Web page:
The State of Things
10:00 am
Fri June 17, 2011

The Winton Triangle

Credit www.chowandiscovery.org

As part of WUNC’s series ''North Carolina Voices: The Civil War,'' Winton Triangle historian Marvin Jones, a photographer and the Executive Director of the Chowan Discovery Group, joins host Frank Stasio with the story of this unique North Carolina community.

More Americans marked at least two boxes for “race” on the 2010 Census than ever before. The country may not be increasingly multiracial but it certainly is increasingly conscious of its multiracial identity. In Northeastern North Carolina there is a community that is historically mixed race. Landowning free people of color have lived together in The Winton Triangle for 260 years. Their ancestors include people who moved from the Chesapeake Bay area as well as Chowanoke, Meherrin, and Tuscarora Indians, Africans and East Indians.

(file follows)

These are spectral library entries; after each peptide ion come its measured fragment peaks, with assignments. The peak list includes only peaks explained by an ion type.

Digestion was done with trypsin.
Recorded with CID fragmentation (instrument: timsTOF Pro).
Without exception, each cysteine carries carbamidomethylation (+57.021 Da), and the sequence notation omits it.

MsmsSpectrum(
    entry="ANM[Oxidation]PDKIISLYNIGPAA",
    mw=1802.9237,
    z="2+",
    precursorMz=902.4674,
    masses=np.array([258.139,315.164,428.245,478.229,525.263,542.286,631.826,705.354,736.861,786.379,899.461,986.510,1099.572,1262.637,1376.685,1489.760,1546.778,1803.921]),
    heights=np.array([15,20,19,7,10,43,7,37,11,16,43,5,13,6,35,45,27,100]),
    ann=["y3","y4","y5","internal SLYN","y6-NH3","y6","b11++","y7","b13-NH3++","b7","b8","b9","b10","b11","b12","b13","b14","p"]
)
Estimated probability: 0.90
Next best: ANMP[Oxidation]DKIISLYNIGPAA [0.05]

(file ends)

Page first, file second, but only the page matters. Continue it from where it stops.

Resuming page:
The State of Things
10:00 am
Fri June 17, 2011

Spirit Family Reunion

Spirit Family Reunion is a Brooklyn-based band with a Southern soul and a rowdy, toe-tapping repertoire. Their music is a blend of front-porch Americana, old-time gospel and bluegrass. They sing about redemption, salvation and celebration.

Read more
The State of Things
12:42 pm
Thu June 16, 2011

The Homefront is the Battlefront

Movie still from the film, ''Gone with the Wind''

Thavolia Glymph and Laura Edwards join host Frank Stasio